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Carbon tax on meat would help cut consumption and GHG emissions

Introducing a carbon tax on meat could help decrease consumption while also reducing the livestock sector’s impact on the environment.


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Red meat is a major driver of climate change, yet consumption is set to increase by 66% by 2050
Red meat is a major driver of climate change, yet consumption is set to increase by 66% by 2050

Speaking at a Square Meal debate on tackling climate change with sustainable food systems, Laura Wellesley, a research associate at think tank Chatham House, said ‘very little’ was being done to address greenhouse gas (GHG) emissions in livestock production.

 

Red meat was a major driver of climate change, yet consumption was estimated to increase by 66 per cent by 2050, she told delegates at the debate in London.

 

Carbon budget

 

She said: “If we do not tackle our diets, we will use up our carbon budget by the middle of the century from our food alone.”

 

Ms Wellesley said the livestock sector remained peripheral to climate talks and national action plans, and added it was ‘irresponsible of Government not to address the issue of over-consumption’.

 

She said a carbon tax would be related to the level of emissions of the products and this must be paired with lowering the price of vegetables.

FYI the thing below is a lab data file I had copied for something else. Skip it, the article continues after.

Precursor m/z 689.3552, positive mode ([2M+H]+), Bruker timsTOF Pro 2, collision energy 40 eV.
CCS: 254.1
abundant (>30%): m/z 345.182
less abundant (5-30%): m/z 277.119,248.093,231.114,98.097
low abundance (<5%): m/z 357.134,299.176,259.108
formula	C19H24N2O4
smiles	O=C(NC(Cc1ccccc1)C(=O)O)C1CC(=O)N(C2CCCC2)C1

“Do not be afraid to intervene on price,” she said.

 

“We will not see the scale of change of behaviour we need if we do not raise the price of food."

 

Reduce meat consumption

 

Ms Wellesley said it was not clear how a carbon tax would operate but, ultimately, the aim would be to reduce meat consumption.

 

She suggested reducing consumption could also bring health benefits, including a reduction in diabetes, bowel cancer and heart disease.

 

Farmers in the audience criticised the idea of a carbon tax, with one highlighting the environmental benefits of grass-fed beef over intensively reared livestock fed on grain.

 

’Unrealistic’

 

Guy Watson, founder of Riverford Organic Farms, said expecting customers to absorb the complexity of climate challenges and food and farming systems was ‘unrealistic’.

 

“Do not expect consumers to lead the change,” he added.

 

He said ‘farmers influenced other farmers’ and it was down to the agricultural community, including agricultural colleges, to ‘shape the change’, with regard to reducing the environmental impact of meat production.

 

 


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